Stockholm -- A LGBT delegation met with the head of the political and economic section, Iwona Jablonowska, of the Polish Embassy in Stockholm recently to protest over the arrest and detention of Polish activists placing rainbow flags on statues in Warsaw and on the growing number of Polish towns, cities and provinces declaring themselves "LGBT Free" and setting up border signs to this effect.
Thursday, September 24, 2020
Swedish LGBT Delegation to Polish Embassy in Stockholm
Dr. Jablonowska promised to check on the legal proceedings against well-known Polish activist, Margot Sztowicz, which she insists was the only activist involved still jailed for the event with rainbow flags and was arrested because of violence and damages caused in the event.
EU Cities Break with Polish "LGBT-Free" Cities and Towns
She also insisted that the "LGBT Free" declarations have no legal consequences and that the civil rights of LGBT people in these some 100 zones have not been diminished, but agreed that they had serious psychological effects. Noting that a number of European "twin cities" have broken off relations with their partners and that the European Union has severed financial support for local projects in these "LGBT Free" areas.
She also promised to provide the full list of the Polish "LGBT Free " areas in order to inform those 36 Swedish cities and towns with twinning projects in Poland about the possible status of the "LGBT Free" zone there.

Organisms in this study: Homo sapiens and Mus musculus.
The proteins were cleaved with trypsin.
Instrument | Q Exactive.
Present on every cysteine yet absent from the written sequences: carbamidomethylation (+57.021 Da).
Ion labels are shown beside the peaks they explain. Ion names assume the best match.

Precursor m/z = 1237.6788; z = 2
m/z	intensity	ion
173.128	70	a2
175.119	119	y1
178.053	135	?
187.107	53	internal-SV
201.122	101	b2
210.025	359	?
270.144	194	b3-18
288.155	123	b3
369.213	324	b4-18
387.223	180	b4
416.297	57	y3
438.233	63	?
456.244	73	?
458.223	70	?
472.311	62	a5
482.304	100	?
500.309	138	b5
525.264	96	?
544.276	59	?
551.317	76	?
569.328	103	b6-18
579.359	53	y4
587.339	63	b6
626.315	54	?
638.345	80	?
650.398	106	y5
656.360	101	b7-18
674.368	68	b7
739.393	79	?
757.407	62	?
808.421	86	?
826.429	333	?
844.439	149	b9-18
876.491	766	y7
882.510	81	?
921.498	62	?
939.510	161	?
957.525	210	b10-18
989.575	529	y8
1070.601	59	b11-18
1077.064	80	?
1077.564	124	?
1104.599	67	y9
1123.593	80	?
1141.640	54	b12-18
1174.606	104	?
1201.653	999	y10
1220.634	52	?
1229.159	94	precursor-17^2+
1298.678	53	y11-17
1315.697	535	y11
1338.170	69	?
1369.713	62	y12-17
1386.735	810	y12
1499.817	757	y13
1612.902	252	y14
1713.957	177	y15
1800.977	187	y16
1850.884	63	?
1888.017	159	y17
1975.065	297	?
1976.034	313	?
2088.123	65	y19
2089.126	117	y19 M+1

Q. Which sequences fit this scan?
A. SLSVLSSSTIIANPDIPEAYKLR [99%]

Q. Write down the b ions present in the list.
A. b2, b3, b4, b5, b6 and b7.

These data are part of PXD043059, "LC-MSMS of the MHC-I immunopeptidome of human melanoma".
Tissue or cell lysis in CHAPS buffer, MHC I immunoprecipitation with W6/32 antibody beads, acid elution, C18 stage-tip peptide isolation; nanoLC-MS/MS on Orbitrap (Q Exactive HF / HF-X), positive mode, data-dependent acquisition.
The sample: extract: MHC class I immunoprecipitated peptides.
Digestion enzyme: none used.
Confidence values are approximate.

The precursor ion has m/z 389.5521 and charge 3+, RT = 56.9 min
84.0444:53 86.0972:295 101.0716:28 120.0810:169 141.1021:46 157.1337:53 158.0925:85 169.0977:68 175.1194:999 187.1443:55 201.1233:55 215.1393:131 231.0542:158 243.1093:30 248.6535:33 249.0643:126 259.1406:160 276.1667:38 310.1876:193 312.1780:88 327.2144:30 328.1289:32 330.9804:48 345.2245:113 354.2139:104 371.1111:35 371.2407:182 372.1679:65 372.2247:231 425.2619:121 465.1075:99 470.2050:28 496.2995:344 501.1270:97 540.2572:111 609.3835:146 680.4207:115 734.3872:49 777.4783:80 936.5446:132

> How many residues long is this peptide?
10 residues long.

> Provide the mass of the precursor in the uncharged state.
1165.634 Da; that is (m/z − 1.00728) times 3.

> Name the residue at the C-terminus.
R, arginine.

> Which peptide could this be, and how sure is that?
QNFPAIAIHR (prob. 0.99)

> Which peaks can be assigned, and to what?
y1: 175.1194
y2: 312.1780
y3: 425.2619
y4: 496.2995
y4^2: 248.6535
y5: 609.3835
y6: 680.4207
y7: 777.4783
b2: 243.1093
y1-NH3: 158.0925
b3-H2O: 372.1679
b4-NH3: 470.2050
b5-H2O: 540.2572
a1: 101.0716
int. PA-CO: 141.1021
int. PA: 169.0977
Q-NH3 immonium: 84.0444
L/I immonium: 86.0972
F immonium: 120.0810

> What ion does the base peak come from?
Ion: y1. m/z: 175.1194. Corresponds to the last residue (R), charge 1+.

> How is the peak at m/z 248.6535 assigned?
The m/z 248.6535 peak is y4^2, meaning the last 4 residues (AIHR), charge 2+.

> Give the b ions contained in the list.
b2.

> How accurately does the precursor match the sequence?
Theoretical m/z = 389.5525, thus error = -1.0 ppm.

Several of the Swedish delegates emphasized that the concept of "LGBT Free" was reminicent of the "Juden Frei" policy of Nazi Germany in Poland and the rest of occuppied Europe, and these days promotes hatred and violence against LGBT people.
The diplomat was also informed that the once lively exchange of LGBT culture workers between Sweden and Poland supported by official institutes disappeared several years ago, and she promised to investigate how this could be re-established.
The delegate from Queer Amnesty, Réne Prada, handed over a statement to be delivered to the Polish minister of justice to guarantee the human rights of LGBT persons in Poland, with demands for en end to anti-discrimination rhetoric in Poland encourging more violence and hatred, for the adoption of punishment for anti-LGBT hate crimes such as legislation existing in Sweden and many other European countries and pointing out that surveys show Poland as the worst place in Europe for LGBT people.
The Swedish LGBT delegates came from Amnesty International, Tupilak (Norddic rainbow culture workers) and the ILGCN (international rainbow culture network) Information Secretariat.